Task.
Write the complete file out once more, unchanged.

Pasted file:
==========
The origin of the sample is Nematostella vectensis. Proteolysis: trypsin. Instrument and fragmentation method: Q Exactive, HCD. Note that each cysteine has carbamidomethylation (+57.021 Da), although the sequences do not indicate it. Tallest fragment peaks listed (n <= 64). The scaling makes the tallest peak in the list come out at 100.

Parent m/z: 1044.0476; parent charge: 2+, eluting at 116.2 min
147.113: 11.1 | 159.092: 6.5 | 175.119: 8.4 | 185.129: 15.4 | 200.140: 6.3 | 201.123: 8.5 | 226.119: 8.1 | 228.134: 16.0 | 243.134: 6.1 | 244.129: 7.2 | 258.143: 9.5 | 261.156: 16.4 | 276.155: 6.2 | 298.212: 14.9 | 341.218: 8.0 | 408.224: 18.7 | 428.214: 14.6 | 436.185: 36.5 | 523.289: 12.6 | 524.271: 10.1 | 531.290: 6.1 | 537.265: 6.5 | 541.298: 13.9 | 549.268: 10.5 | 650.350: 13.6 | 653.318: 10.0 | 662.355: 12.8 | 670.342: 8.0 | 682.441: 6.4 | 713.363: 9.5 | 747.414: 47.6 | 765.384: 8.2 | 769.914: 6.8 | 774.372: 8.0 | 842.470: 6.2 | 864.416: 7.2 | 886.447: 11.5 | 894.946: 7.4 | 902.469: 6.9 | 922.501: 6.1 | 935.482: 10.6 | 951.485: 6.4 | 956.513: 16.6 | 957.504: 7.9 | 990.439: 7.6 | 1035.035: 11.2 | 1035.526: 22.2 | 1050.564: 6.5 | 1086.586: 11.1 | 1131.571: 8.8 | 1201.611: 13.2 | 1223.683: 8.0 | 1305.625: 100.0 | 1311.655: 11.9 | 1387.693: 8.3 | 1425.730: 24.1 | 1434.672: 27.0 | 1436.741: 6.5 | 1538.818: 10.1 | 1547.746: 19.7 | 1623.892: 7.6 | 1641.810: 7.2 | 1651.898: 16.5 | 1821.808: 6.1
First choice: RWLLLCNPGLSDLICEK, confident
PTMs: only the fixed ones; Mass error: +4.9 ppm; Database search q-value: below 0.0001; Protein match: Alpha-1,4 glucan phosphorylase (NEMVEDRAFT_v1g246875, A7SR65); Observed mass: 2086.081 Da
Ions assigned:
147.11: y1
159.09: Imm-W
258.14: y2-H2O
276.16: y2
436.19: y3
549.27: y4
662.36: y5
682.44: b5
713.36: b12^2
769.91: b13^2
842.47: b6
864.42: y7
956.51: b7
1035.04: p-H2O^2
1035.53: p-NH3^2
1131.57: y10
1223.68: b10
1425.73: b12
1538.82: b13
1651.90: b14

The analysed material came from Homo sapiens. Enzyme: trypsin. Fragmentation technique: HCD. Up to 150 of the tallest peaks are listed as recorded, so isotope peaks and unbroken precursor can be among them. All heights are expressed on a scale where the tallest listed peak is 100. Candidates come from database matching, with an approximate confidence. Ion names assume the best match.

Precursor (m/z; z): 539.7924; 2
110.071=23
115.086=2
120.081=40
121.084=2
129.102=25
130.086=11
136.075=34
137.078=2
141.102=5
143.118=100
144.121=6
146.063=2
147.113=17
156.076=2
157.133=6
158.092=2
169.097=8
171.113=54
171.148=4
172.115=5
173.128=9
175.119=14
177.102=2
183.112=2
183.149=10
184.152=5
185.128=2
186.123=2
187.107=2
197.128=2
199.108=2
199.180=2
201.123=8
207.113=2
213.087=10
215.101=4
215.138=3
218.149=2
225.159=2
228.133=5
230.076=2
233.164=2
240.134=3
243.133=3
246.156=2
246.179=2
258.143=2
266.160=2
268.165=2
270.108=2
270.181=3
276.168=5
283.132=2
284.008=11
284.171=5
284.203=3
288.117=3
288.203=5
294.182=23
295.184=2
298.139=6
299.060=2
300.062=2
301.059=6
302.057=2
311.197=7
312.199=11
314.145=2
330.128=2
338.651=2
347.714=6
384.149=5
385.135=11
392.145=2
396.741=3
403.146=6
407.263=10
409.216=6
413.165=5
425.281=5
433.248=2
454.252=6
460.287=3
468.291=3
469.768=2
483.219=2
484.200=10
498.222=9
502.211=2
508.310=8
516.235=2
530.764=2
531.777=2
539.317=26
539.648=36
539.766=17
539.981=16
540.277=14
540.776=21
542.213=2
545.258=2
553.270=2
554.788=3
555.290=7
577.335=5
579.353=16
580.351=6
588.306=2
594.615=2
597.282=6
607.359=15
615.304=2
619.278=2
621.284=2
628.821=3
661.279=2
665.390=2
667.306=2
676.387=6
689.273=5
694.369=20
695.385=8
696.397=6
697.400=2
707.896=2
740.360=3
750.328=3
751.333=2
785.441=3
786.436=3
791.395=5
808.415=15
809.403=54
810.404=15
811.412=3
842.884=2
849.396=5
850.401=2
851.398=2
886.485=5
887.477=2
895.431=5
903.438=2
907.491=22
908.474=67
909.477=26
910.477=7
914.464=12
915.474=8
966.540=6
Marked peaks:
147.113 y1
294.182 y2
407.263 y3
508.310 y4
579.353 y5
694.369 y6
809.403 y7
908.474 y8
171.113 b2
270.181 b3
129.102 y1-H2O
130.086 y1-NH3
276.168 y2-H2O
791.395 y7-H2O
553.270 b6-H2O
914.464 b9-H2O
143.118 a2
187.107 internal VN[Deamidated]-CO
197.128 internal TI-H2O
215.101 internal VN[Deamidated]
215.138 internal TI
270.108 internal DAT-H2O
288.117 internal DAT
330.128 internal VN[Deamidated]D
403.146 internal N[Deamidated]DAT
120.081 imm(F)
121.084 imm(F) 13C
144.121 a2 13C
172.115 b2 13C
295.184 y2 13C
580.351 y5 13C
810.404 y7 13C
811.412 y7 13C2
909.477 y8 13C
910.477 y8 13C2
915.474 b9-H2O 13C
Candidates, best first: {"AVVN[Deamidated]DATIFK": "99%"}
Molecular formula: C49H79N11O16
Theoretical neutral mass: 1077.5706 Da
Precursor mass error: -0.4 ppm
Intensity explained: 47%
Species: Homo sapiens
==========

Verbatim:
The origin of the sample is Nematostella vectensis. Proteolysis: trypsin. Instrument and fragmentation method: Q Exactive, HCD. Note that each cysteine has carbamidomethylation (+57.021 Da), although the sequences do not indicate it. Tallest fragment peaks listed (n <= 64). The scaling makes the tallest peak in the list come out at 100.

Parent m/z: 1044.0476; parent charge: 2+, eluting at 116.2 min
147.113: 11.1 | 159.092: 6.5 | 175.119: 8.4 | 185.129: 15.4 | 200.140: 6.3 | 201.123: 8.5 | 226.119: 8.1 | 228.134: 16.0 | 243.134: 6.1 | 244.129: 7.2 | 258.143: 9.5 | 261.156: 16.4 | 276.155: 6.2 | 298.212: 14.9 | 341.218: 8.0 | 408.224: 18.7 | 428.214: 14.6 | 436.185: 36.5 | 523.289: 12.6 | 524.271: 10.1 | 531.290: 6.1 | 537.265: 6.5 | 541.298: 13.9 | 549.268: 10.5 | 650.350: 13.6 | 653.318: 10.0 | 662.355: 12.8 | 670.342: 8.0 | 682.441: 6.4 | 713.363: 9.5 | 747.414: 47.6 | 765.384: 8.2 | 769.914: 6.8 | 774.372: 8.0 | 842.470: 6.2 | 864.416: 7.2 | 886.447: 11.5 | 894.946: 7.4 | 902.469: 6.9 | 922.501: 6.1 | 935.482: 10.6 | 951.485: 6.4 | 956.513: 16.6 | 957.504: 7.9 | 990.439: 7.6 | 1035.035: 11.2 | 1035.526: 22.2 | 1050.564: 6.5 | 1086.586: 11.1 | 1131.571: 8.8 | 1201.611: 13.2 | 1223.683: 8.0 | 1305.625: 100.0 | 1311.655: 11.9 | 1387.693: 8.3 | 1425.730: 24.1 | 1434.672: 27.0 | 1436.741: 6.5 | 1538.818: 10.1 | 1547.746: 19.7 | 1623.892: 7.6 | 1641.810: 7.2 | 1651.898: 16.5 | 1821.808: 6.1
First choice: RWLLLCNPGLSDLICEK, confident
PTMs: only the fixed ones; Mass error: +4.9 ppm; Database search q-value: below 0.0001; Protein match: Alpha-1,4 glucan phosphorylase (NEMVEDRAFT_v1g246875, A7SR65); Observed mass: 2086.081 Da
Ions assigned:
147.11: y1
159.09: Imm-W
258.14: y2-H2O
276.16: y2
436.19: y3
549.27: y4
662.36: y5
682.44: b5
713.36: b12^2
769.91: b13^2
842.47: b6
864.42: y7
956.51: b7
1035.04: p-H2O^2
1035.53: p-NH3^2
1131.57: y10
1223.68: b10
1425.73: b12
1538.82: b13
1651.90: b14

The analysed material came from Homo sapiens. Enzyme: trypsin. Fragmentation technique: HCD. Up to 150 of the tallest peaks are listed as recorded, so isotope peaks and unbroken precursor can be among them. All heights are expressed on a scale where the tallest listed peak is 100. Candidates come from database matching, with an approximate confidence. Ion names assume the best match.

Precursor (m/z; z): 539.7924; 2
110.071=23
115.086=2
120.081=40
121.084=2
129.102=25
130.086=11
136.075=34
137.078=2
141.102=5
143.118=100
144.121=6
146.063=2
147.113=17
156.076=2
157.133=6
158.092=2
169.097=8
171.113=54
171.148=4
172.115=5
173.128=9
175.119=14
177.102=2
183.112=2
183.149=10
184.152=5
185.128=2
186.123=2
187.107=2
197.128=2
199.108=2
199.180=2
201.123=8
207.113=2
213.087=10
215.101=4
215.138=3
218.149=2
225.159=2
228.133=5
230.076=2
233.164=2
240.134=3
243.133=3
246.156=2
246.179=2
258.143=2
266.160=2
268.165=2
270.108=2
270.181=3
276.168=5
283.132=2
284.008=11
284.171=5
284.203=3
288.117=3
288.203=5
294.182=23
295.184=2
298.139=6
299.060=2
300.062=2
301.059=6
302.057=2
311.197=7
312.199=11
314.145=2
330.128=2
338.651=2
347.714=6
384.149=5
385.135=11
392.145=2
396.741=3
403.146=6
407.263=10
409.216=6
413.165=5
425.281=5
433.248=2
454.252=6
460.287=3
468.291=3
469.768=2
483.219=2
484.200=10
498.222=9
502.211=2
508.310=8
516.235=2
530.764=2
531.777=2
539.317=26
539.648=36
539.766=17
539.981=16
540.277=14
540.776=21
542.213=2
545.258=2
553.270=2
554.788=3
555.290=7
577.335=5
579.353=16
580.351=6
588.306=2
594.615=2
597.282=6
607.359=15
615.304=2
619.278=2
621.284=2
628.821=3
661.279=2
665.390=2
667.306=2
676.387=6
689.273=5
694.369=20
695.385=8
696.397=6
697.400=2
707.896=2
740.360=3
750.328=3
751.333=2
785.441=3
786.436=3
791.395=5
808.415=15
809.403=54
810.404=15
811.412=3
842.884=2
849.396=5
850.401=2
851.398=2
886.485=5
887.477=2
895.431=5
903.438=2
907.491=22
908.474=67
909.477=26
910.477=7
914.464=12
915.474=8
966.540=6
Marked peaks:
147.113 y1
294.182 y2
407.263 y3
508.310 y4
579.353 y5
694.369 y6
809.403 y7
908.474 y8
171.113 b2
270.181 b3
129.102 y1-H2O
130.086 y1-NH3
276.168 y2-H2O
791.395 y7-H2O
553.270 b6-H2O
914.464 b9-H2O
143.118 a2
187.107 internal VN[Deamidated]-CO
197.128 internal TI-H2O
215.101 internal VN[Deamidated]
215.138 internal TI
270.108 internal DAT-H2O
288.117 internal DAT
330.128 internal VN[Deamidated]D
403.146 internal N[Deamidated]DAT
120.081 imm(F)
121.084 imm(F) 13C
144.121 a2 13C
172.115 b2 13C
295.184 y2 13C
580.351 y5 13C
810.404 y7 13C
811.412 y7 13C2
909.477 y8 13C
910.477 y8 13C2
915.474 b9-H2O 13C
Candidates, best first: {"AVVN[Deamidated]DATIFK": "99%"}
Molecular formula: C49H79N11O16
Theoretical neutral mass: 1077.5706 Da
Precursor mass error: -0.4 ppm
Intensity explained: 47%
Species: Homo sapiens